Designing Your School of Choice: mySchool
If I did a school-of-choice Kickstarter, it would go something like this . . . .
I would combine two of my favorite brick-and-mortar school models and bring in some high-powered adaptive learning machines and virtual options to develop my school, or mySchool. Let’s take a look:
1. The School of One is part of New York City’s iZone initiative. Focusing on math, SO1 uses a sophisticated algorithm to create a personalized “playlist” each day for students. This playlist is an individualized learning plan (ILP) that’s based of the previous day’s performance. SO1 uses over 25 content providers. Lessons can be delivered online, in small groups, led by a teacher or tutor.
2. Carpe Diem is a charter school in Arizona that runs a blended learning model that uses online curriculum and teacher facilitators at the school. Students work independently online and then meet with classroom teachers for small group study. As a result, students have ILPs that are based on mastery. Students work at their own pace and rate. Schedules are flexible with year-round start dates and promotion and graduation options.
Here’s how I would blend both of those models with other virtual options with a focus on personalized learning plans, individualized learning plans, differentiated instruction, and competency-based learning.
Before we get to teaching and learning, mySchool needs some structure. Here’s what it would look like:
Flex Yearlong Schedule – Students will typically complete seven courses in a year at mySchool. Students may rotate through seven courses a day, or they might have four classes a day. They might spend fifty minutes in a class or ninety minutes. There will be structure, but this is what flexible looks like. Students will progress through courses at their own rate. When they have mastered the course and passed their final project, they will move on to a new course or explore MOOC options until they are ready to start a new course. Students will also have year-round options, and the school will have year-round staffing options.
Seat Time Waiver – Time is the variable in mySchool. To fit the flex yearlong schedule, the old concept of seat time will be laid to rest. The probability that any one student needs exactly 90 days (block schedule) or 180 days (yearlong schedule) to master a course is very low. Probably zero. Those lengths are not based on anything academic. When we try to teach all the concepts in 90 days or 180 days, we are moving too fast for some students and too slow for others, making it torturous for students who do not need all the review (mindless in their minds) and impossible for the students who need more time.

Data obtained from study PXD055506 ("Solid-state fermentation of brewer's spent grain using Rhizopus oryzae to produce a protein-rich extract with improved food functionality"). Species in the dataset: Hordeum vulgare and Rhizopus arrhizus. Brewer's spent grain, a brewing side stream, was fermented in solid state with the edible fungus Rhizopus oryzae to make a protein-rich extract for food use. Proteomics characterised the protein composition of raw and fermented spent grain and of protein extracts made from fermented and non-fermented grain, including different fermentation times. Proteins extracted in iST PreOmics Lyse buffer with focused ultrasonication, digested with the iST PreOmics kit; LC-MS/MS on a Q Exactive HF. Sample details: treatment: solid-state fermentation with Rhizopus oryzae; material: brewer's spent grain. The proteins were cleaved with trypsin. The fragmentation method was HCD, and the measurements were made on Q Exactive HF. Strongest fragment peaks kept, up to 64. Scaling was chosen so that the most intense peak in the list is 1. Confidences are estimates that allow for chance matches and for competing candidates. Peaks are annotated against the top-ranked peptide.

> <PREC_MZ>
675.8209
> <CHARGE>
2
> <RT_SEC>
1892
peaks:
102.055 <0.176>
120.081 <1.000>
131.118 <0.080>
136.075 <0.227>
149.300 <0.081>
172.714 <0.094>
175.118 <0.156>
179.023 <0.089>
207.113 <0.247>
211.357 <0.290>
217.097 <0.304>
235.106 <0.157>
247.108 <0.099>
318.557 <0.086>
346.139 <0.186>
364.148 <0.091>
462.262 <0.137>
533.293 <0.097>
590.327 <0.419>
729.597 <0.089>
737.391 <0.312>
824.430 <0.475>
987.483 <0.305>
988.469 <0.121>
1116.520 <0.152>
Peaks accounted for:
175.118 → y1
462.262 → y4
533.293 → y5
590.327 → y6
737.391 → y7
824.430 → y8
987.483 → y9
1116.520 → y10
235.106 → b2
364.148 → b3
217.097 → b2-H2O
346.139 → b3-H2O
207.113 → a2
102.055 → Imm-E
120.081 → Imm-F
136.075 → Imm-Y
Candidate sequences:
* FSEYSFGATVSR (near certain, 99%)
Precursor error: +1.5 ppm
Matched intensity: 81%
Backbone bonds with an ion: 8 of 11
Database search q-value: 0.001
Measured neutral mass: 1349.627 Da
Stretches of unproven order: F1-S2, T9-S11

Teachers as Coaches and Facilitators – Students are enrolled in online and blended courses and the local classroom teachers will work with smaller groups to differentiate instruction based on need and guide students in authentic, project-based learning.
Subject Matter Experts – The flex staffing model will rely more on teachers who can be subject matter experts. A math teacher needs to be more than just an algebra teacher. He or she will need to be able to deliver differentiated support to various math levels. They will also function more as facilitators and coaches as high-powered online learning options will deliver content. The online courses will include teachers, too. Students will take their classes online, but the mySchool teacher will be ready to pull them out for individualized help and to help manage project-based learning. In addition to online teachers who come with the third-party providers, the district and school would also have teachers who only teacher online. These jobs are flexed from home, and will be during the year. Teacher effective will increase and burnout decrease.
Learning Spaces – The 20th-century classroom is gone. Students will work in learning centers, bays, labs, studios, and in outdoor kiosks. Students will move throughout the day, at least every fifty minutes. mySchool will not make the sedentary work-style mistakes that are found in the cubical corporate world.
Rosan Bosch has a great Ted Talks video on learning space design. Check it out here:
Bosch’s school designs inspire learning and creativity:
This in itself makes the school a place where students what to be. It is less “government issue” and more boutique coffee shop in its design.
Flex Campus – Many students will have the option to work off campus part time or even full time, depending on their circumstances and abilities. Their coaches will still monitor their progress and bring them back onto campus when necessary.
Playlist – Machines with algorithms like School of One and Knewton will generate the student learning schedule each day. The machines will even determine when the students learn particular subjects best. Classes where they are struggling will be moved to that time of day when students show they have a “sweet spot” for learning. That might be 10:30 a.m. for some students. 2:30 p.m. for others.
Thought Rooms – These rooms are filled with dry erase boards where students are taught to collaborate, brainstorm, design, and map ideas. It’s a chance to step away from the digital imput and engage learning in a different manner.
Equipment – This is a 1:1 school and BYOD school. Flat screens instead of smartboards so that teachers and students can stream from their tablets. Apps have outpaces smartboard technologies and flat screens are cheaper.
Gaming Center – This is for reward time and after school clubs.
Fitness Center – This is a way of life for our students. This is a modern-looking facility. Fitness is not based on a number (weight), but on a lifestyle. (That number will follow.)
Wifi – mySchool needs gigabit broadband. We also need to close the gap for students who may not have the internet at home. It doesn’t do any good to flip a classroom or have content available 24/7 if students don’t have the internet at home. Those numbers are shrinking, but to think that 100% of students have access at home would probably be misguided.